December 1, 2009 / 12:38 AM / 11 years ago

Gold hits record above $1,200 as dollar drops

NEW YORK/LONDON (Reuters) - Gold hit record highs above $1,200 an ounce on Tuesday as investors bought the precious metal as an alternative investment amid dollar weakness and economic uncertainty after the Dubai credit woes.

A Syrian woman looks at gold bracelets through a jewellery store window in Damascus November 26, 2009. REUTERS / Khaled al-Hariri

Strength in gold lifted other precious metals, with silver and palladium rallying to their strongest level since July 2008, and platinum hitting its highest since August last year.

Bullion has risen 15 percent since the start of November. So far this year it has gained 36 percent on a combination of worries about paper currency depreciation, inflation and doubts about a nascent economic recovery.

“It is like a perfect storm for gold, with the currency situation, and with Dubai rekindled the concerns about economic crisis,” said Bill O’Neill, partner of LOGIC Advisors.

Spot gold hit a record of $1,201.40 an ounce, and was at $1,195.50 an ounce at 3:38 p.m. EST, against $1,179.10 late in New York on Monday.

U.S. February gold settled up $17.90, or 1.5 percent, at $1,200.20 an ounce on the COMEX division of NYMEX.

The dollar fell against a basket of six other currencies .DXY on Tuesday as waning worries about Dubai’s debt, Australia’s interest rate hike, and upbeat euro zone data dimmed the greenback’s safe-haven appeal.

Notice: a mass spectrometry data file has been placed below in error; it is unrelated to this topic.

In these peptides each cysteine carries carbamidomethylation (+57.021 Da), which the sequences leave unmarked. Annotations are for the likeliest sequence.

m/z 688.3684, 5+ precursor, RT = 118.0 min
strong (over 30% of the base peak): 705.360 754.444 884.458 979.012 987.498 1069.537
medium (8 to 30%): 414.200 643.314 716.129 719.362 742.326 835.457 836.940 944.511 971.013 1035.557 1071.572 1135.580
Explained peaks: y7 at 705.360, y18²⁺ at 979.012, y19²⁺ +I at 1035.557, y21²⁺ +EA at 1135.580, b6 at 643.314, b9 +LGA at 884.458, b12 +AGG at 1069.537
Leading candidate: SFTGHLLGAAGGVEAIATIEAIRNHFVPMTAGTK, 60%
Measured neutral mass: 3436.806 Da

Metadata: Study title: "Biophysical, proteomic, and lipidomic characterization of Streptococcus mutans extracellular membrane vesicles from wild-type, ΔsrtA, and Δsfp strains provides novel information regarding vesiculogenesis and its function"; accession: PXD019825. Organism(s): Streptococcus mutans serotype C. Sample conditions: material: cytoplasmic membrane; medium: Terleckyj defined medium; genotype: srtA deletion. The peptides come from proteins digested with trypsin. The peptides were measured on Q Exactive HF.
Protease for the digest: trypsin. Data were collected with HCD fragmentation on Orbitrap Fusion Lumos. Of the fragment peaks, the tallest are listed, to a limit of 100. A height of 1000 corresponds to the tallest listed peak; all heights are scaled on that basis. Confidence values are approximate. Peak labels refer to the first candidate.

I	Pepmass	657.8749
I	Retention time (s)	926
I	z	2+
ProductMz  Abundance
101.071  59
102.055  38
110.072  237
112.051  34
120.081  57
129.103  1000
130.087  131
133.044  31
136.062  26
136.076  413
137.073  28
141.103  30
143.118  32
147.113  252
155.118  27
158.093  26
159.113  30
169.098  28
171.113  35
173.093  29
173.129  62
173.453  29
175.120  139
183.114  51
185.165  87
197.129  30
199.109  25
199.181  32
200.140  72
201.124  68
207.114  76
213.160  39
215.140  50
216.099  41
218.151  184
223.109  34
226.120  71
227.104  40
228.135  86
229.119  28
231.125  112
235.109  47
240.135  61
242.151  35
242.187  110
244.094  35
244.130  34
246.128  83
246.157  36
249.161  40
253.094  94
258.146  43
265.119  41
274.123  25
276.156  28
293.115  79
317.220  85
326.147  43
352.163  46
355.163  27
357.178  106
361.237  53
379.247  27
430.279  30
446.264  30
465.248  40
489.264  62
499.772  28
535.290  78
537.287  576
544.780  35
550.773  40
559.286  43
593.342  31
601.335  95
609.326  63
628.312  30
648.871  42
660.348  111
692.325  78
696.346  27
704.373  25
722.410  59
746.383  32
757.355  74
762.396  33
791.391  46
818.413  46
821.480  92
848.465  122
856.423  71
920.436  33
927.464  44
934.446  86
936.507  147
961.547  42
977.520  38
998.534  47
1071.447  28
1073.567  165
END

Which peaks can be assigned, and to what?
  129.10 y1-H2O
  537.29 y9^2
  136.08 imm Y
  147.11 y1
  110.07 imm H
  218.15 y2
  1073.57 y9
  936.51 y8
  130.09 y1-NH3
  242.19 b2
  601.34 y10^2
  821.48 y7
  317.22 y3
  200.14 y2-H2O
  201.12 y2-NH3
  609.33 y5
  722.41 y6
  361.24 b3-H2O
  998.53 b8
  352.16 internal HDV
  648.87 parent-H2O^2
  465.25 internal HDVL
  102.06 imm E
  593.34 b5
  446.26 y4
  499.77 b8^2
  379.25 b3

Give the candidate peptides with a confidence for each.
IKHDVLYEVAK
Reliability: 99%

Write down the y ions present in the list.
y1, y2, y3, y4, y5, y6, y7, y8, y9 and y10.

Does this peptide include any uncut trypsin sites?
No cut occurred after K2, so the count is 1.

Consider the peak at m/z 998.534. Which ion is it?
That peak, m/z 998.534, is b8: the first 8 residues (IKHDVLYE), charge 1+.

Weakness in the U.S. unit boosts gold’s appeal as an alternative asset and makes dollar-priced commodities cheaper for holders of other currencies.

Ole Hansen, senior manager at Saxo Bank, said investors had been encouraged by the strength of gold’s recovery after it fell below $1,140 an ounce last week, with the fall being met with strong fund buying.

“Everyone was waiting for that correction, and the way gold recovered suggested there was a lot of buying lurking in the wings (among) people who missed the opportunity to get into the market in the first place,” said Hansen.

Significant downside risks to the price were unlikely to be seen before January, said Michael Lewis, head of commodities research at Deutsche Bank, with seasonal factors affecting the dollar likely to drive gold higher in the short term.

BARRICK COMPLETES DE-HEDGING

The world’s biggest gold miner, Barrick Gold Corp (ABX.TO), said it had completed the elimination of all of its gold hedges as planned. De-hedging has represented a significant source of demand in recent years.

In the physical market, the largest gold exchange-traded fund, the SPDR Gold Trust, said its holdings rose 2.134 tons to nearly 1,130 tons on Monday.

Analysts said the gold market should keep finding support from fund and investment demand along with buying from central banks.

News in early November that India’s central bank had bought 200 tons of gold, followed by acquisitions by Russia, Sri Lanka and Mauritius, sparked a 13 percent price rise that month.

Among other precious metals, spot silver was at $19.03 an ounce against $18.45, having earlier hit a high of $19.24, its highest price since July 2008. Platinum was at $1,476 an ounce against $1,452.

Palladium meanwhile rose 5 percent to its highest level since July 2008 at $384 an ounce, and was last at $378.50, against $363.50. Dollar weakness and gains in other precious metals are lifting investment interest in palladium.

Reporting by Frank Tang; Editing by David Gregorio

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